GLP-1 Generic Opportunity
Currently GLP-1 agonists are all branded products. Byetta (a twice daily dosed GLP-1), which is patent and regulatory exclusivity free, has multiple manufactures filing for generic approval, but there has been no movement on FDA approval yet. Victoza may have a loss of exclusivity near 2024; however, Victoza is once daily subcutaneous dosing and many people may be accustomed to once weekly or oral daily dosing. It may be difficult to move people back to less convenient administration.[23, 24]
Impact to the Pharmacy Care Experience
The GLP-1 class has had significant growth in the last five years and already has multiple effective products with robust clinical data in the diabetes space, including once weekly subcutaneous administration and oral products. Thus, those on stable products may not be quick to switch, and tirzepatide is still a weekly injection versus oral treatment option. However, tirzepatide may result in better A1c lowering and more weight loss compared to other current GLP-1s and an additional indication for weight loss in the future could increase uptake. Clients may see new-start members elect to use tirzepatide as well.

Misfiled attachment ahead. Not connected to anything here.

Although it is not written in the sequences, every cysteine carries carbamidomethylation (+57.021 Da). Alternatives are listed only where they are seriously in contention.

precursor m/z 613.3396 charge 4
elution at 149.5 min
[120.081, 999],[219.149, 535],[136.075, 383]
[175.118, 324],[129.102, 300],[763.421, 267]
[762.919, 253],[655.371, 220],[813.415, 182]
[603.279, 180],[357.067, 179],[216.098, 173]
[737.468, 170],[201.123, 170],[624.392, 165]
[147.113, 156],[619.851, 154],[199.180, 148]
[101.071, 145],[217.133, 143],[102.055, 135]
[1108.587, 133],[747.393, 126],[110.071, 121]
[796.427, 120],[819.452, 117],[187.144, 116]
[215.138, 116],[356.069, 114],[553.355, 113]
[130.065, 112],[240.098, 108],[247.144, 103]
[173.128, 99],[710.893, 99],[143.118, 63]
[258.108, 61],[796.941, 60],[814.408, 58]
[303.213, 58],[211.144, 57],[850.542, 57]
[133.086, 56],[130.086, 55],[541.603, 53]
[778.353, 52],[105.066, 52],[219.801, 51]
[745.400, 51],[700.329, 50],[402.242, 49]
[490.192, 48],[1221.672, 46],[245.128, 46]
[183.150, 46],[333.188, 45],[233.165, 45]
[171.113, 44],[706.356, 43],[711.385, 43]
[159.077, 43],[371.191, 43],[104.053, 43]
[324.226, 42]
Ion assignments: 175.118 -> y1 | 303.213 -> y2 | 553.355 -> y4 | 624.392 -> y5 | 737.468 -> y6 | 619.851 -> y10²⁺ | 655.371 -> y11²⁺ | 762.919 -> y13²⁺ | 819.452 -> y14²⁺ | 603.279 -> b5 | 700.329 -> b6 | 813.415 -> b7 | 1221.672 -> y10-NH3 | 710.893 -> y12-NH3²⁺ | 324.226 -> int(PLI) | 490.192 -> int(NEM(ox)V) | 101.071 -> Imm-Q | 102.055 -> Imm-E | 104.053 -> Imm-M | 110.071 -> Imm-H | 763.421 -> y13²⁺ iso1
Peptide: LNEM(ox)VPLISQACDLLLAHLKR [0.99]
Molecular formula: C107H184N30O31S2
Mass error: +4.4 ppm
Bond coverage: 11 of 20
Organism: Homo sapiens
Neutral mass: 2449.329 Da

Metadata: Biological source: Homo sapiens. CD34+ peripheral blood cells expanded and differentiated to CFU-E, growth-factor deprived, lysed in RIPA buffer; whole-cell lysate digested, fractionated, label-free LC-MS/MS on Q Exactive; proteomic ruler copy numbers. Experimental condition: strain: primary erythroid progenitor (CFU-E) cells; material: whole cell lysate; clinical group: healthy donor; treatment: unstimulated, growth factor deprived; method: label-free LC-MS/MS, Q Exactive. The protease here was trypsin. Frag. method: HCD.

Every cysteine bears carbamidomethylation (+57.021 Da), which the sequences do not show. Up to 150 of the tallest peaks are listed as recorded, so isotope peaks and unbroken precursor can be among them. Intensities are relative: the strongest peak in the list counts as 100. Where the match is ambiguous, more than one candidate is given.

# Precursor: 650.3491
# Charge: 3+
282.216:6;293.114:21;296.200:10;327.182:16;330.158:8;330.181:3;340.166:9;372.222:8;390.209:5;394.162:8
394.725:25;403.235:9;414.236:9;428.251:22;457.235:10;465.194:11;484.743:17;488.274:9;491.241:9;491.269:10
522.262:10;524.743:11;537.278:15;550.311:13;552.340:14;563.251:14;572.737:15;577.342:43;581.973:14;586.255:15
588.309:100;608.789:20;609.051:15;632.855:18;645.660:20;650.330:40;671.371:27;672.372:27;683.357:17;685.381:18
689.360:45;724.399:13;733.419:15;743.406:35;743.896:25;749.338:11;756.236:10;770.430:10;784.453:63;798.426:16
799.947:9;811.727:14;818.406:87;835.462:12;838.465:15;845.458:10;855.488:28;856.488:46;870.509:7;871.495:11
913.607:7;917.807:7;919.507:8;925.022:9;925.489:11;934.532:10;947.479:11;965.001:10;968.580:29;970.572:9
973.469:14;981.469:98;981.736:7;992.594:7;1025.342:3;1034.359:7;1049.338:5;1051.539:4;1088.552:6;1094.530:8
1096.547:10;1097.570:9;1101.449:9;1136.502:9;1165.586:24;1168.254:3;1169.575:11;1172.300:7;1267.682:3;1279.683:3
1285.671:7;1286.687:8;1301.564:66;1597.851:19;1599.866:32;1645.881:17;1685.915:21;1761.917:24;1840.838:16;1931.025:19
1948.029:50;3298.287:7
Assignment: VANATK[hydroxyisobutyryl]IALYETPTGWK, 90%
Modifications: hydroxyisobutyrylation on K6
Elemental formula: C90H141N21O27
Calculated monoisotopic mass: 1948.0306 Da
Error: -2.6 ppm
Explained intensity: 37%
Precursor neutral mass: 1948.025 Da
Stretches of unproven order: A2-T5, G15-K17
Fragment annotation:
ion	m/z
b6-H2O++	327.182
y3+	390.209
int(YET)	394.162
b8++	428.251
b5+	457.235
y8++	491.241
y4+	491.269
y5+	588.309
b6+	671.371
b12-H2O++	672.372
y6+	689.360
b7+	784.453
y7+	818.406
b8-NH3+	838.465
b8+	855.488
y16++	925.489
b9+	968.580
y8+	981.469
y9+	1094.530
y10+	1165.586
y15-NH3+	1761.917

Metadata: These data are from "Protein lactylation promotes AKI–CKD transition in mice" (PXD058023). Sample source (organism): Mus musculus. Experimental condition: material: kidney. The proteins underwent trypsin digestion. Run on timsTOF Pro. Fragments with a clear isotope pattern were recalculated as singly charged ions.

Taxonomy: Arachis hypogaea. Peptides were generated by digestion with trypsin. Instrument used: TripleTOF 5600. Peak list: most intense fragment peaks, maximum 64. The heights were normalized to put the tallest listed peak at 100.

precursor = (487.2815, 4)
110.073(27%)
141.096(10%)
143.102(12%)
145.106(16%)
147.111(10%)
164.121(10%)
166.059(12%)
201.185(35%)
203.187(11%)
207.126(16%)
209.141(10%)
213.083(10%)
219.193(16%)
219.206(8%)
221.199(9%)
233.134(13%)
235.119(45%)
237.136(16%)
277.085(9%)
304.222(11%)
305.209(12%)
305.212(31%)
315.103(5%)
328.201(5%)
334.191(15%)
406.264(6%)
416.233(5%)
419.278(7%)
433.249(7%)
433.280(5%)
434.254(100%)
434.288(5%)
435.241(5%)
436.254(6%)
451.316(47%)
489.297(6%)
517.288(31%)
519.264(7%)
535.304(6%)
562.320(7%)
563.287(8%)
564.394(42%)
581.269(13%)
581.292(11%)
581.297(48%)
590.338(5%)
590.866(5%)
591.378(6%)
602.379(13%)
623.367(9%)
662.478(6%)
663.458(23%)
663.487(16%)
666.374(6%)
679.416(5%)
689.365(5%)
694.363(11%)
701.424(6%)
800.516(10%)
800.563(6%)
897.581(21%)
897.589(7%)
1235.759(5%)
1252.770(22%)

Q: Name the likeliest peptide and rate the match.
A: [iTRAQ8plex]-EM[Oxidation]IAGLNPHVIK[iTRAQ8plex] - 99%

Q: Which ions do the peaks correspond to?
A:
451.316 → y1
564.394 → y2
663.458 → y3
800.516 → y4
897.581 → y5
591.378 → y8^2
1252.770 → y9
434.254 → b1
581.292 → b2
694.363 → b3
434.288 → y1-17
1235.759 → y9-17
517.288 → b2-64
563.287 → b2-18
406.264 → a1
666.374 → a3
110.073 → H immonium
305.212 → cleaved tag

Cost may be comparable to current GLP-1 or slightly more due to proposed increases in efficacy and weight loss parameters. Regardless, it will be a significant revenue generator for the pharmaceutical manufacturer if approved in 2022.
Pipeline Monitoring: Elixir will continue to closely monitor the drug pipeline of diabetes medications and GLP-1 products.